Demolition of the former Pinball Pete’s building — a well-known campus landmark that was damaged in a fire earlier this fall — is set to begin next week when classes end and students begin leaving town for winter break.

Dennis Tice, owner of the former Pinball Pete’s property that was charred beyond repair in late October, said demolition of the property will begin on Dec. 14 and is expected to continue through Jan. 6. But, based on advice from city officials, major demolition won’t begin until after Christmas, when most students have left campus. What follows after the demolition, however, is still up in the air.

The Oct. 24 fire that ravaged the abandoned building on South University Avenue took firefighters from two departments hours to fully extinguish and temporarily displaced hundreds of residents from the neighboring University Towers apartment complex. Two men, who are thought to be homeless, were arrested in connection with the blaze Dec. 3 and have been charged with arson of private property. A court hearing for one of the suspects is set to begin tomorrow.

Shortly after the fire, Tice said he received a letter from city officials acknowledging the incident and inquiring about what his plans were for the property.

Tice — who has been in negotiations to sell the building for the past five months — said though the fire recently occurred, he has been waiting for years for city approval to demolish the building.

A construction company JC Beal Construction was later hired, and the company’s president Stewart Beal met with John Brink, project manager for the city of Ann Arbor, to discuss the demolition’s timeline.

Brink, who manages street permit guidelines and processing times, said the city’s only requirement was that the bulk of the demolition be done over the University’s winter break, in an effort to minimize any disruptions or inconveniences.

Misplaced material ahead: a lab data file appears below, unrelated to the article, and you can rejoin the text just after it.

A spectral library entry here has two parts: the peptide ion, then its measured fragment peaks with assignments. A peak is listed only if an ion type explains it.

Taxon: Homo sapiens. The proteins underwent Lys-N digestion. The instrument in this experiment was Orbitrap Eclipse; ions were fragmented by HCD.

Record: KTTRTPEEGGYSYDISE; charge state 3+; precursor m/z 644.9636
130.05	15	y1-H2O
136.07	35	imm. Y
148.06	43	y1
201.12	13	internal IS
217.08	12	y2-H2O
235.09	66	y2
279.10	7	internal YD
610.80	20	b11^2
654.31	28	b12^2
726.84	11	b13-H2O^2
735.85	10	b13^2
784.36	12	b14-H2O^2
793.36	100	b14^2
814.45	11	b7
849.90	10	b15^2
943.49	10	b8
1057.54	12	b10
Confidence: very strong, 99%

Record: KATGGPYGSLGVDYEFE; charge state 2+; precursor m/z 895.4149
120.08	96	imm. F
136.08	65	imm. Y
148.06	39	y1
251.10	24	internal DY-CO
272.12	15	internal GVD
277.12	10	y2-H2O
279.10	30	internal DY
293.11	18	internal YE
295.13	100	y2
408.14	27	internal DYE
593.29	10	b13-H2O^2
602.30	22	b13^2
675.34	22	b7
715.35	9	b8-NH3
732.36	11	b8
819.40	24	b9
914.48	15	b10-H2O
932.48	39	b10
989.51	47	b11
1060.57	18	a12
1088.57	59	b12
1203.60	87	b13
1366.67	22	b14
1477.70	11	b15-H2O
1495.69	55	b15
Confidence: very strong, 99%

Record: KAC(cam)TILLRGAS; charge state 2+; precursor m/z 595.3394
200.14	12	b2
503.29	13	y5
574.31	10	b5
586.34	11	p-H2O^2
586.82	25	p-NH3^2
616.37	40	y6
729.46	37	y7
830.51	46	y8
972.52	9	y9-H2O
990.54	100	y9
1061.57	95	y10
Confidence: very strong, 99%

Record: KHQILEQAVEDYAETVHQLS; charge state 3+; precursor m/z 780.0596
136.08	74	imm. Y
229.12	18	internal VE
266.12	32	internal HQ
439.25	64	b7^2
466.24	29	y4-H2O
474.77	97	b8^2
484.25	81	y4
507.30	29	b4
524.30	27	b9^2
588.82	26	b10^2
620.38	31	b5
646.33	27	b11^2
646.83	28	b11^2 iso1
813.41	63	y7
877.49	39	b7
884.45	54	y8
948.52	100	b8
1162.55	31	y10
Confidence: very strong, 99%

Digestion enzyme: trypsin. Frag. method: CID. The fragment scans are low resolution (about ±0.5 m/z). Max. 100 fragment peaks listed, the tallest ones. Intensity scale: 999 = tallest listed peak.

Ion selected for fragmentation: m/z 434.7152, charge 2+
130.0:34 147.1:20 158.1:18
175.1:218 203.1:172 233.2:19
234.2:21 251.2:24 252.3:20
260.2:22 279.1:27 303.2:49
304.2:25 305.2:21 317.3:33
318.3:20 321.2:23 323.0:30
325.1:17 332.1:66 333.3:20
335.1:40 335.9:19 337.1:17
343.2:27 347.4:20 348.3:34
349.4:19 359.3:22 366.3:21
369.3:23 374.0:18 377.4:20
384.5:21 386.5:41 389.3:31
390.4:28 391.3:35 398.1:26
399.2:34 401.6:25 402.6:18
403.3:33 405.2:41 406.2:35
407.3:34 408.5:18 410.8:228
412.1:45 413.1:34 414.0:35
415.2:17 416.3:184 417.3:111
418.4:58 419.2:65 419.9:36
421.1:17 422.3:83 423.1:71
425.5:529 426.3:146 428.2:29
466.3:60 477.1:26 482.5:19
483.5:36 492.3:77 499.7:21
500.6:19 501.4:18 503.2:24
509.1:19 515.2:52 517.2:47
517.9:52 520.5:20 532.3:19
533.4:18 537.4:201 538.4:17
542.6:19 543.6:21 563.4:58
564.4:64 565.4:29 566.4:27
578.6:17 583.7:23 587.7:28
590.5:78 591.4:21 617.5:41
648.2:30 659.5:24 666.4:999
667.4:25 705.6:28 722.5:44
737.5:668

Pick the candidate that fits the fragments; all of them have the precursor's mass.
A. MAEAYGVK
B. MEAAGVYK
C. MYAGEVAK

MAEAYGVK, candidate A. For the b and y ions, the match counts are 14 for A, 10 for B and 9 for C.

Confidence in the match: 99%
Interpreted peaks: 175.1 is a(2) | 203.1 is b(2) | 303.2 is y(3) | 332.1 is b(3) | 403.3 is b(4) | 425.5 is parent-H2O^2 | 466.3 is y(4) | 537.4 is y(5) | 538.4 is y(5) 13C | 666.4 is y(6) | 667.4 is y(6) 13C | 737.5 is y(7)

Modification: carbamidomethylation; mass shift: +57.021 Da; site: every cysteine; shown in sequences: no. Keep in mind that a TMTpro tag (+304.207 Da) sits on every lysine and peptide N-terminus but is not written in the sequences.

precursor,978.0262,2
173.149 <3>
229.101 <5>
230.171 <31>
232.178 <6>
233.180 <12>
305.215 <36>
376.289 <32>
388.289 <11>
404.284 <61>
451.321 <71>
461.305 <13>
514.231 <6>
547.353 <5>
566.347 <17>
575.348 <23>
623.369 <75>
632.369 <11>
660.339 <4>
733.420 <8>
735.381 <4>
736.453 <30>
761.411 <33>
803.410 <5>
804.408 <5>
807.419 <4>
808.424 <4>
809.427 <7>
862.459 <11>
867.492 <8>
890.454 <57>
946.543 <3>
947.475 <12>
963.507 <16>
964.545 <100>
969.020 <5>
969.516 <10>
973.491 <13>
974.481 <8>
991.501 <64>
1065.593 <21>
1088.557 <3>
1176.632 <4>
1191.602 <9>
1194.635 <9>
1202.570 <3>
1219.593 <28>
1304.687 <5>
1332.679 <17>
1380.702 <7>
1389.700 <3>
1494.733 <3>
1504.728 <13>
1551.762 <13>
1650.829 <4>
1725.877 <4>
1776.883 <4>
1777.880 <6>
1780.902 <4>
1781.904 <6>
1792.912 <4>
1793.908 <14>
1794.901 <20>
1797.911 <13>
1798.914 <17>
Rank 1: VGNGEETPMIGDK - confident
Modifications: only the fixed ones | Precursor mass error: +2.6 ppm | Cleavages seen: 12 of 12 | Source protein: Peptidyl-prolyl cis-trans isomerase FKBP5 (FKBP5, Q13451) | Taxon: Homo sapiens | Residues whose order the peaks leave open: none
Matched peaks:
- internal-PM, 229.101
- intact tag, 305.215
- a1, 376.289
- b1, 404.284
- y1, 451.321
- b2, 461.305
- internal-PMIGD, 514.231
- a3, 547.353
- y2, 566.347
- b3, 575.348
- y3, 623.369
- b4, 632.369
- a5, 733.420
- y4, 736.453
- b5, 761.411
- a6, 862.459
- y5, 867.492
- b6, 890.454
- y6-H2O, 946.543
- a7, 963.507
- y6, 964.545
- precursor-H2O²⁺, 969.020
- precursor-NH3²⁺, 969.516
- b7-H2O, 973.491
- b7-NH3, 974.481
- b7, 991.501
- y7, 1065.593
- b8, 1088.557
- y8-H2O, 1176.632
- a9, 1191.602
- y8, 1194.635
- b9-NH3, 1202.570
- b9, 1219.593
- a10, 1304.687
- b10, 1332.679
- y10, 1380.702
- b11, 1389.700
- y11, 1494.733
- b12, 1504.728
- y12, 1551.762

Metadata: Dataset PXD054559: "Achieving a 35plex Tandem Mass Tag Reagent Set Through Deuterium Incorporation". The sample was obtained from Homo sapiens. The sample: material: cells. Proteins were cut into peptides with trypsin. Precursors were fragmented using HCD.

“That was the city of Ann Arbor’s suggestion, and we were happy to comply with it,” Beal said.

To this end, smaller components of the teardown will begin on Dec. 14, but heavy equipment will not be brought in until Dec. 26, when construction will take place every day of the week.

“We’re going to get it done as quickly as possible,” Beal said. “We know the importance of getting it done.”

Though construction is set to finish on Jan. 6 — the same day students return to class — the process could be delayed if any major snowstorms hit the area in the next few weeks.

“In terms of a finite ending, it’s hard to say since this is the worst weather time,” Beal said. “It’s all weather related — if we were to get a blizzard for three days it would set us three days back, or more.”

Tice, who also owns Pizza House, was less clear about what would replace the former Pinball Pete’s property. He said that previous plans were stalled as he waited for the final passage of the city’s A2D2 zoning initiative, since it would determine what types of property could fill the space.

“My brother and I have been waiting for five years to know,” Tice said. “Now that it’s voted on, I anticipate a lot of properties being sold or redeveloped.”

The zoning changes, approved last month by the Ann Arbor City Council, were created to implement new design standards for downtown Ann Arbor, restructure the city’s parking system and help simplify the land development proposal process.

Tice said he would have torn the building down years ago if the city’s new zoning regulations had been set.

“That building had no or very little value as it was,” Tice said. “The value is in the land.”

For the past five months, Tice has been negotiating a sales agreement for the former Pinball Pete’s property with an undisclosed developer, but he said the developer was more interested in the land than the building itself. Tice would not disclose who the developer is.

Tice said the building was so run down and out of code that any new property owners would have likely demolished it.

Tice added, “I don’t believe the fact that the building is gone is going to change their mind.”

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